AWP 2014: Writing for Young Adults and The Author-Editor Relationship

In addition to the panel on unsympathetic characters, I attended several other panels while at AWP 2014. A few of these panels focused on writing Young Adult books, while most of the others dealt with the relationship between an author and editor. I learned different things from each panel.

The YA panels I went to focused a lot on how it’s okay to write about serious topics in YA literature—topics like politics, loss, abuse. These things are no less real for young adults than they are for the rest of us. As one panelist said, “Dying is the end of all of our stories.”

The authors discussed the “absent adults” in many YA novels. It’s a genre trope, but one that allows the author to get the parents out of the way so the young adult protagonist can live their life. At one point, the moderator asked the panelists why they write YA that is arguably dark. If you’re a writer who also tends to write darker pieces, this may be something you even ask yourself. Why are we attracted to sadness? The panelists agreed that young adults are looking for solace in the midst of chaos—to recognize that we are not in control. According to one panelist, they are looking to answer the question, “How do you walk around as if every thing’s normal?”

There were multiple panels on the relationship between an author and editor, one of which featured Chuck Palahniuk and one of which featured Sherman Alexie. Sadly, I was unable to attend the panel with Chuck Palahniuk. Although, I was able to catch him afterward so I could 1) have him sign my book and 2) take this blurry selfie.


The author-editor panel with Sherman Alexie was led by Grove Atlantic’s publisher, Morgan Entrekin. Grove Atlantic editor, Elisabeth Schmitz, and several of their authors, including Alexie, Margaret Wrinkle, and Jamie Quatro, were also on the panel.

Grove Atlantic has a particularly hands-on approach to the author-editor relationship, forging lasting friendships with their authors whenever possible. Elisabeth has worked as an editor for all three authors and occasionally goes jogging with Jamie. Alexie has published the majority of his work, except for his Young Adult books, with Grove Atlantic since the 90s. Morgan, reflecting on a conversation he had with an editor at a larger house at a previous book fair, said, “I stepped away from the author, and he came up to me. ‘You shouldn’t be such close friends with your writers. They’ll only break your heart.’ I looked at him and said, ‘Does that mean you shouldn’t fall in love?’”

Today, many publishing houses—especially big New York houses—often aren’t able to maintain this sort of relationship with their authors. While it’s custom for an author to offer the house that published his or her previous book first look at a manuscript, publishing houses don’t always acquire these manuscripts, and authors often jump from house to house.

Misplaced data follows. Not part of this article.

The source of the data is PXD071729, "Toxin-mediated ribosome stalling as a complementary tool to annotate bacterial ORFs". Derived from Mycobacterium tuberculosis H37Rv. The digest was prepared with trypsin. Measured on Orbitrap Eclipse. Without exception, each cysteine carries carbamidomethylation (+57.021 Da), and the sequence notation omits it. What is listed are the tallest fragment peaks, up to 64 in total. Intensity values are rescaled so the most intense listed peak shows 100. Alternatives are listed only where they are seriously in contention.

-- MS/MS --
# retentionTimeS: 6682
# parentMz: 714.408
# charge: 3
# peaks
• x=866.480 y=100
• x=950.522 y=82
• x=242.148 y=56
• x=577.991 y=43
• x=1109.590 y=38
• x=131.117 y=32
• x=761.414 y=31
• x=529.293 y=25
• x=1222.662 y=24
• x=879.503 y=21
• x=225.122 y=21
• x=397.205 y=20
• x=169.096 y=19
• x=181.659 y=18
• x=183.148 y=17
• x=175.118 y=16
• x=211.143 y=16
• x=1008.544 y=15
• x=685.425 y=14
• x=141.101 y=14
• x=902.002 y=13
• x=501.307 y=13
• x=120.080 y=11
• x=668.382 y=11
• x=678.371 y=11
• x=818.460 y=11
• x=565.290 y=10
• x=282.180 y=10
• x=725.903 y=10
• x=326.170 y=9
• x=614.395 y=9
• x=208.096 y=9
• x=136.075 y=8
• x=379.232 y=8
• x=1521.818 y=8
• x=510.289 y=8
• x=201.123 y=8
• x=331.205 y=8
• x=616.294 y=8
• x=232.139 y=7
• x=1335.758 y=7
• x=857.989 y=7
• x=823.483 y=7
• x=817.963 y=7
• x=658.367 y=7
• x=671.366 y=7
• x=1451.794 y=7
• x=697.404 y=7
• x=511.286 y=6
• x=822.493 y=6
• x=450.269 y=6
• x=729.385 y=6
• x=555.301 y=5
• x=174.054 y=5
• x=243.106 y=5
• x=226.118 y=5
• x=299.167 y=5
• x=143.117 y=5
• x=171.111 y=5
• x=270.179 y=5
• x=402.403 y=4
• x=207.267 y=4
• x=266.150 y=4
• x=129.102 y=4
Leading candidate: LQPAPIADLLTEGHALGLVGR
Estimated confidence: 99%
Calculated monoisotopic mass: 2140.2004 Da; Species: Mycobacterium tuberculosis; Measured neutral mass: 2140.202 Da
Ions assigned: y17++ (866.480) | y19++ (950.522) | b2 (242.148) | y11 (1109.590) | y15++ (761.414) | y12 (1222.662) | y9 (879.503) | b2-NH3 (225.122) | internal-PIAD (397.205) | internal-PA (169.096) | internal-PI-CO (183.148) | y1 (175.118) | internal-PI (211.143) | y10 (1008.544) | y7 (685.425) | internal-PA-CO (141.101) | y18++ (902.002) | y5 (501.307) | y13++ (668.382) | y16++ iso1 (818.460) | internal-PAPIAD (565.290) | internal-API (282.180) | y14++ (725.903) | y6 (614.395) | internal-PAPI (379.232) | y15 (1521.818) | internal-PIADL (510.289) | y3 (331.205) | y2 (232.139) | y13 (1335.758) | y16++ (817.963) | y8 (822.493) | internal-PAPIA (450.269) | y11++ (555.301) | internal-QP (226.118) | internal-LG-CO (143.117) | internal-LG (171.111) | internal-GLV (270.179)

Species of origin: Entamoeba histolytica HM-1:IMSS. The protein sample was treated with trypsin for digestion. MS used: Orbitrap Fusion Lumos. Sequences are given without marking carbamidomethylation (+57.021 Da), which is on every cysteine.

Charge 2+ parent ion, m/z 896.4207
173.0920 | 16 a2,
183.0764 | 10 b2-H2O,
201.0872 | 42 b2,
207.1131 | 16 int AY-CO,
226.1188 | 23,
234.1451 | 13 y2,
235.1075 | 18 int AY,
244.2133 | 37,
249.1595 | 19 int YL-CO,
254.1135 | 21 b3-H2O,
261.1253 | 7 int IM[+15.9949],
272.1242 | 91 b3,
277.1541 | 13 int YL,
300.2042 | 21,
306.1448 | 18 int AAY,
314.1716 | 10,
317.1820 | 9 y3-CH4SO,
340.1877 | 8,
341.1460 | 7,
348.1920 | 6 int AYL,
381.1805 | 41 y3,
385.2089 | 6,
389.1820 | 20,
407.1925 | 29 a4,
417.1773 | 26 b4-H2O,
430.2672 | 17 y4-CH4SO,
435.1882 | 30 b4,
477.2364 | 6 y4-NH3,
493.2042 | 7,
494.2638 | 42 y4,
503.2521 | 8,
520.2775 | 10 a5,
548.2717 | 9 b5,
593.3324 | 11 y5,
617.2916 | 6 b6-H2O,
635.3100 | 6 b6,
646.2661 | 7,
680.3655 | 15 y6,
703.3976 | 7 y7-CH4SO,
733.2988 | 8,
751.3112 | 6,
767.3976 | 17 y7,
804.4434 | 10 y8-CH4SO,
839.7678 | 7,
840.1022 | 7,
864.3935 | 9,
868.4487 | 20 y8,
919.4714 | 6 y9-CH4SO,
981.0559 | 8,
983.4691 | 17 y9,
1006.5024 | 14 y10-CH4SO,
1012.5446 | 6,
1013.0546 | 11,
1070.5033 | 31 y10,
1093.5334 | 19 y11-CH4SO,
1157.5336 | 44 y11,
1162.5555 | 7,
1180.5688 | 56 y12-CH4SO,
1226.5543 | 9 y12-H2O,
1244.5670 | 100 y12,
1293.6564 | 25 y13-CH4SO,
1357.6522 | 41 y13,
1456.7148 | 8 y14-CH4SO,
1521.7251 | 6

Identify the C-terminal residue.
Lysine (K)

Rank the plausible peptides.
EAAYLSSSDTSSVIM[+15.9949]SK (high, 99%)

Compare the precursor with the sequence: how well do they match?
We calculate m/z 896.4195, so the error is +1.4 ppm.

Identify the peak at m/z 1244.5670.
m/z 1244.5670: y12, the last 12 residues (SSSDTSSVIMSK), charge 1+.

For a while, the same applied to editors. “Traditionally, editors stayed with one publisher,” Morgan told the audience. “Then that changed, but I do think it’s starting to slow down.” Elisabeth, for instance, has been with Grove Atlantic for almost twenty years.

I took a lot away from this panel, even if much of it was a lot of great quotes of Sherman, saying things like, “We were at the Chateau…These are the things you get to say when you’re published. So fuck you all. Sorry. That was the Valium.” Proving that he is just as awkward, gleefully inappropriate, and funny as one would think. (In case you were wondering, the Valium was for his back, which he hurt the night before playing basketball.)

Mainly, I learned how important the role of trust is between author and editor. Sherman, candid as always, recalled a time where he vehemently fought with Elisabeth to keep a chapter in his novel Flight that involved the time-traveling protagonist fighting a saber-tooth tiger. Elisabeth won the fight. It’s been seven years since Flight was published, and after rereading that chapter, Sherman, who now calls the chapter “horrible,” is grateful that Elisabeth fought so hard to cut it. “That kind of relationship,” Sherman said. “Can only occur over the long-term and through trust.”

Sherman went on to say, “In the midst of all the sorrow, pain, rejection, the review you didn’t get, the sales you didn’t meet, the awards that slipped by, the shitty person who said the shitty thing, you’re sharing it all with your editor.”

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